Alas, poor Dr. Oz. Some colleagues are trying to get him thrown off the faculty at Columbia University. And the good doctor is ducking as the brickbats keep coming.
It’s not that he’s a bad teacher on those few days he gets around to teaching. And it’s certainly not because he’s a bad doctor. If we’re to believe the words of patients and peer reviewers, he may be one of the best cardiothoracic surgeons now practicing.
But there’s a little matter of his TV show. Five hours a week he appears before the cameras dispensing advice to young and old, lean and fat. “But,” he said in taking the witness stand and cross examining himself on his program a day ago, “it’s not a medical show.”
This is where he gets in trouble with other professors who think he should be removed from the faculty.
In words kinder than these, they believe he’s dispensing quack remedies to the unwitting swarms of (mostly) middle aged women who consider his every word the last word on whatever is the program’s subject of the day.
He’s showy. He’s self promoting. He has the oozy charming personality and leading man good looks right out of movies like “Topkapi” or “Istanbul Beneath my Wings.”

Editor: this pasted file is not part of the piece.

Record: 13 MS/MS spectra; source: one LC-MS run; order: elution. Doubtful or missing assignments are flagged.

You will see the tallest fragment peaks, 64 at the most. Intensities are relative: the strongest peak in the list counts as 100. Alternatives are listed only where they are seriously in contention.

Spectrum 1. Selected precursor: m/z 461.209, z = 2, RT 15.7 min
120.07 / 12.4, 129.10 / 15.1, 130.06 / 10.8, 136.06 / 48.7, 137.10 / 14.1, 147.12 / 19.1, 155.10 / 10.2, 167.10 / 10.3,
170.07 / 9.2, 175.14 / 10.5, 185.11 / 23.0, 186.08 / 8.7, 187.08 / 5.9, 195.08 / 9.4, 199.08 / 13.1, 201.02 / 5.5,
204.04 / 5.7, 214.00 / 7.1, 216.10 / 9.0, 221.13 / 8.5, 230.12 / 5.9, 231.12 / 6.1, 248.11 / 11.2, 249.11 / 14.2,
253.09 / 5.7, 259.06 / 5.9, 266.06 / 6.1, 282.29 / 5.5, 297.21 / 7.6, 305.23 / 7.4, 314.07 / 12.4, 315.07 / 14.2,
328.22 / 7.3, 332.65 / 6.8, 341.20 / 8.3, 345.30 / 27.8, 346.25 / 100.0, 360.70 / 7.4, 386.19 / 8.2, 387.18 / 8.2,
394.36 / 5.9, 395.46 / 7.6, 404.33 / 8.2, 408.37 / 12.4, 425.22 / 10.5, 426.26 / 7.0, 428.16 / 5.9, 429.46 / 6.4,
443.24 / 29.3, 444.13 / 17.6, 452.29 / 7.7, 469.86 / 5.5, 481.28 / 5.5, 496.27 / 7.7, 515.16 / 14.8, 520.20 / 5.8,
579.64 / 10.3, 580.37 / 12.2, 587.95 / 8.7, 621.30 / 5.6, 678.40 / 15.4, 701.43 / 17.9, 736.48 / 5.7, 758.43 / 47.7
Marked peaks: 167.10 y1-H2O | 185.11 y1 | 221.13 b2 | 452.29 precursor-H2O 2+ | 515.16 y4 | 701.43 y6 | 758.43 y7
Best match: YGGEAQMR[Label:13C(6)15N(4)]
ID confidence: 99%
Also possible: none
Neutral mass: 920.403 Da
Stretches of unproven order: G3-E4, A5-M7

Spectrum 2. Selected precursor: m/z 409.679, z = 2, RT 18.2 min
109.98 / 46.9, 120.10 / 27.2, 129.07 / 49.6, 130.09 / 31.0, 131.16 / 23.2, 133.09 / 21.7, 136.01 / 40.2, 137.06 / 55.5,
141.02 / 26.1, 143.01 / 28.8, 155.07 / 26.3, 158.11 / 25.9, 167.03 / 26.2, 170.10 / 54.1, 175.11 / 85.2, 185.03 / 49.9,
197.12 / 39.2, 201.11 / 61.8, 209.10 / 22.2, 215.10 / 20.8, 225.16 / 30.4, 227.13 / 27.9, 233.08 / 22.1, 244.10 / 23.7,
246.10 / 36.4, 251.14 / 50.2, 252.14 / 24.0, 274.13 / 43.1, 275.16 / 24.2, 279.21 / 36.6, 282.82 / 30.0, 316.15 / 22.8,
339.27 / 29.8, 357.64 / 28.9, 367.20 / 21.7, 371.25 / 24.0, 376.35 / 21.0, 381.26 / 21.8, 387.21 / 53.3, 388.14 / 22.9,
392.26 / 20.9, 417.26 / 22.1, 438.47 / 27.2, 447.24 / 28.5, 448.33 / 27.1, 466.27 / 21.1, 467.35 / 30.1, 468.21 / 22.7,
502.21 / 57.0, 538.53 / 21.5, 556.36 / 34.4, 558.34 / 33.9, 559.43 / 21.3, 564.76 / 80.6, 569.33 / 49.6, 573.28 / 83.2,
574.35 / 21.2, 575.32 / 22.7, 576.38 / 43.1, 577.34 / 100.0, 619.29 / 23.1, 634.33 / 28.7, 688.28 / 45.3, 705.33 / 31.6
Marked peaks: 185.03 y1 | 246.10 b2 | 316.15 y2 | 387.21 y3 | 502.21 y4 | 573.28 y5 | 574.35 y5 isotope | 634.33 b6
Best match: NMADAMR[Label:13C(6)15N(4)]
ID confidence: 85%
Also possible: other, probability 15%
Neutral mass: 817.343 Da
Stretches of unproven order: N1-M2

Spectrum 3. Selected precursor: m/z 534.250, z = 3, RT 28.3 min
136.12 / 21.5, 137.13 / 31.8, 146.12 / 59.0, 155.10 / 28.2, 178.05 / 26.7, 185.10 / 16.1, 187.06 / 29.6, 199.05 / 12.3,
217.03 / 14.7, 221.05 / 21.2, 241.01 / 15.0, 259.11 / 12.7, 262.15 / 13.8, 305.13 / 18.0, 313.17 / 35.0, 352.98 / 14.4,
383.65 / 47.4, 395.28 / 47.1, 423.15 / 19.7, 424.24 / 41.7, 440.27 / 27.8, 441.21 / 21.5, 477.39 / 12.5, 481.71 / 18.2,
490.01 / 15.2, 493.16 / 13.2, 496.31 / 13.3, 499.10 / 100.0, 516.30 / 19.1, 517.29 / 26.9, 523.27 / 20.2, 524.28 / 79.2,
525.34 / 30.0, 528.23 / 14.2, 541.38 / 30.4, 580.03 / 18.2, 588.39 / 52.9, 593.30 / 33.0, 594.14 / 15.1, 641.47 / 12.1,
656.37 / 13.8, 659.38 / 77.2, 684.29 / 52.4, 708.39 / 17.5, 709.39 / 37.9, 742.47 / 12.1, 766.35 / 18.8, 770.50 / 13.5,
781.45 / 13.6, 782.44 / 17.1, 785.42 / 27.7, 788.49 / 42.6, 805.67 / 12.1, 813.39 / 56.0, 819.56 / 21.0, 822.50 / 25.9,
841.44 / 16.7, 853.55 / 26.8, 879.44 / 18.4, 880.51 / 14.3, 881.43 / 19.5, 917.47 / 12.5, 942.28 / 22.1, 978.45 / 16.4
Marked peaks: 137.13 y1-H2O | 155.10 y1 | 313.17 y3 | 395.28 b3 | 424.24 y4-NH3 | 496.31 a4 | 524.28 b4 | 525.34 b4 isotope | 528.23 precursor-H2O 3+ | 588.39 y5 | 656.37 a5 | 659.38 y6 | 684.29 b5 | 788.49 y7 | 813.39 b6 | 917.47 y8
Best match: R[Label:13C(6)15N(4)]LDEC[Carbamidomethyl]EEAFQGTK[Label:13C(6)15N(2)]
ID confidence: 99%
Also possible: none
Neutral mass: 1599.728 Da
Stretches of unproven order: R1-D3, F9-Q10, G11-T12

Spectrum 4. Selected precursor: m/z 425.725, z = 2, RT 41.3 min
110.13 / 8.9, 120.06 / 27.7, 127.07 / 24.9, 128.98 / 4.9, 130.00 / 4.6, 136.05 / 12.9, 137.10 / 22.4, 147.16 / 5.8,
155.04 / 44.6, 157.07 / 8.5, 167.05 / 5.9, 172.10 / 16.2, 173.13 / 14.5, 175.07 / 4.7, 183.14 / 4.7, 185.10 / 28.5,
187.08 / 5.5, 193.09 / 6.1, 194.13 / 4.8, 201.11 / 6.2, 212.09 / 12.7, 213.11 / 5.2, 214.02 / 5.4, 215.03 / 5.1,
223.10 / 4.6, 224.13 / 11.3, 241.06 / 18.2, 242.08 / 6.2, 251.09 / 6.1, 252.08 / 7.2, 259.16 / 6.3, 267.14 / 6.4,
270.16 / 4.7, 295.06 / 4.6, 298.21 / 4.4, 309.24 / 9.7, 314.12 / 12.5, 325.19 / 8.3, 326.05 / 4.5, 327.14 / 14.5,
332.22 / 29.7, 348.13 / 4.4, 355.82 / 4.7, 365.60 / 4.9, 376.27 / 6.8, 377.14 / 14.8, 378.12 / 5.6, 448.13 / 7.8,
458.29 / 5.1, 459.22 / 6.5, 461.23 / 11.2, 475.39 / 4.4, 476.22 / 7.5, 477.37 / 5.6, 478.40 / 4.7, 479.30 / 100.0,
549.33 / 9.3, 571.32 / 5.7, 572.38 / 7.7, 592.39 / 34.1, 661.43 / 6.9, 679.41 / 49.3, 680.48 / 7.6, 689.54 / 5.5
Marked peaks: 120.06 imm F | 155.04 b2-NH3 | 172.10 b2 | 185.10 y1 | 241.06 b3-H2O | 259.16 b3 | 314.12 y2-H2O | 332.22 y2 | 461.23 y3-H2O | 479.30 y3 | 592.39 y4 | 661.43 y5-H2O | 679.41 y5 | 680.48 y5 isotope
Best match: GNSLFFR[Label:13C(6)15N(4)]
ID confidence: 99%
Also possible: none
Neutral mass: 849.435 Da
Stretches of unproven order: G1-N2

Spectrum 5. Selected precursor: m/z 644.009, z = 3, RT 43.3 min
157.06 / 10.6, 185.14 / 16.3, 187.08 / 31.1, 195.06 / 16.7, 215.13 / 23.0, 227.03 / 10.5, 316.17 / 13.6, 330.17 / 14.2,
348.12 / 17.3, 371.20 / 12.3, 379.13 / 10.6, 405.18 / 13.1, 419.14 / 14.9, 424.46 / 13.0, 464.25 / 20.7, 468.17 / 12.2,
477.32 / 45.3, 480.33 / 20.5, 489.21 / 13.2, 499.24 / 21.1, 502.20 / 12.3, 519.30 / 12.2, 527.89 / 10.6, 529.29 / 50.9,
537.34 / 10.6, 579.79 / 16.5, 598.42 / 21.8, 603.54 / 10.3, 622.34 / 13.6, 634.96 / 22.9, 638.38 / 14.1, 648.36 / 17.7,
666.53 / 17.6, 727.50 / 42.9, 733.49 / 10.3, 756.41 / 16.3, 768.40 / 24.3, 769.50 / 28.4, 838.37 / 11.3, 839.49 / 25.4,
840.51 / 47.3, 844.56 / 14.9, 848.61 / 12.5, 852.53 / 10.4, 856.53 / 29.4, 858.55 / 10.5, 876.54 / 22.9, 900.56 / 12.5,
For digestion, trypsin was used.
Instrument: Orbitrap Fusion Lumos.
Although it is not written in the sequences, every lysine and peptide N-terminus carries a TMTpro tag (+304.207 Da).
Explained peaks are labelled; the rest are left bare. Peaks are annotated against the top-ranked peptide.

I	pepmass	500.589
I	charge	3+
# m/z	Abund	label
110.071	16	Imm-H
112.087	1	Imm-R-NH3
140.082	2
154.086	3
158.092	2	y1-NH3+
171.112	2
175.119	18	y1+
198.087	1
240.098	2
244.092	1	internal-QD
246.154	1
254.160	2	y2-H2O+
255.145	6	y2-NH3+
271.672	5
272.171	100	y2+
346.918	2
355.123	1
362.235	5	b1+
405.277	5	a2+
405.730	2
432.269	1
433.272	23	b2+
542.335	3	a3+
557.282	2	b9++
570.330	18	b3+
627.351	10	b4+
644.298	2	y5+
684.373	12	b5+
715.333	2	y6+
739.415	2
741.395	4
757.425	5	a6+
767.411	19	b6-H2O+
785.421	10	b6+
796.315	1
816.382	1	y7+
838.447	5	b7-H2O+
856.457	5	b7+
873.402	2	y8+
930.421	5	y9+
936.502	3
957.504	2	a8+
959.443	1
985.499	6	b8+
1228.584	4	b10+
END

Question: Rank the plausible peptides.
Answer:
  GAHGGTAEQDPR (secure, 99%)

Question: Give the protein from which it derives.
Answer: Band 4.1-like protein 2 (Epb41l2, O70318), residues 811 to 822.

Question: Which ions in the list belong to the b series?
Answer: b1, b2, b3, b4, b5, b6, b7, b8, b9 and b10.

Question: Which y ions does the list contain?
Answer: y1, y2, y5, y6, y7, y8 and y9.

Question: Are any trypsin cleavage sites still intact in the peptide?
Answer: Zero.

Thing of it is, part of his bedside manner -- or tubeside manner -- is 1950s used car salesman. The Columbians object. Bad remedies, bad science they say. And a bad reflection on the school.
Academics, especially disheveled ones, always say that about the better looking and more successful. And this crew has ties to grants from places pushing Genetically Modified Organisms or GMOs.
Oz wants foods with GMOs labeled. But it’s easy to infer that he opposes them and wants you to, too. Fair enough. There isn’t really enough evidence of their effects yet. You should have a choice.
But the lotions and potions Oz promotes on TV often don’t have a whole lot of scientific heft either.
So is this academic politics and jealousy? Or an effort to protect the public? Or both? Or neither.
In truth, Ozzy is stretched pretty thin. Five hours of TV a week, probably recorded in two or three days, doesn’t leave him a lot of time for thinking, for surgery, for teaching or for running the various “public service” programs he is head of or nominal head of.
Oh, and in making personal appearances before congress… invitations that are tough to decline.
At one hearing, he admitted that he used “flowery language” about some weight loss stuff he was hawking. He says he “passionately” studied them. Believes in them. Passion? Perhaps a dispassionate study would serve us all better.
When does he exercise his passionate studying? On the limo ride to the studio? Or perhaps during a moment’s pause while operating on someone’s heart or lungs? Maybe on the shuttle from New York to Washington for more fun with congress?
So is he God’s gift to medicine, or is he a quack ducking?
(For more on this subject, please see Wessay 1437 from June, 2014.)
I’m Wes Richards. My opinions are my own but you’re welcome to them. ®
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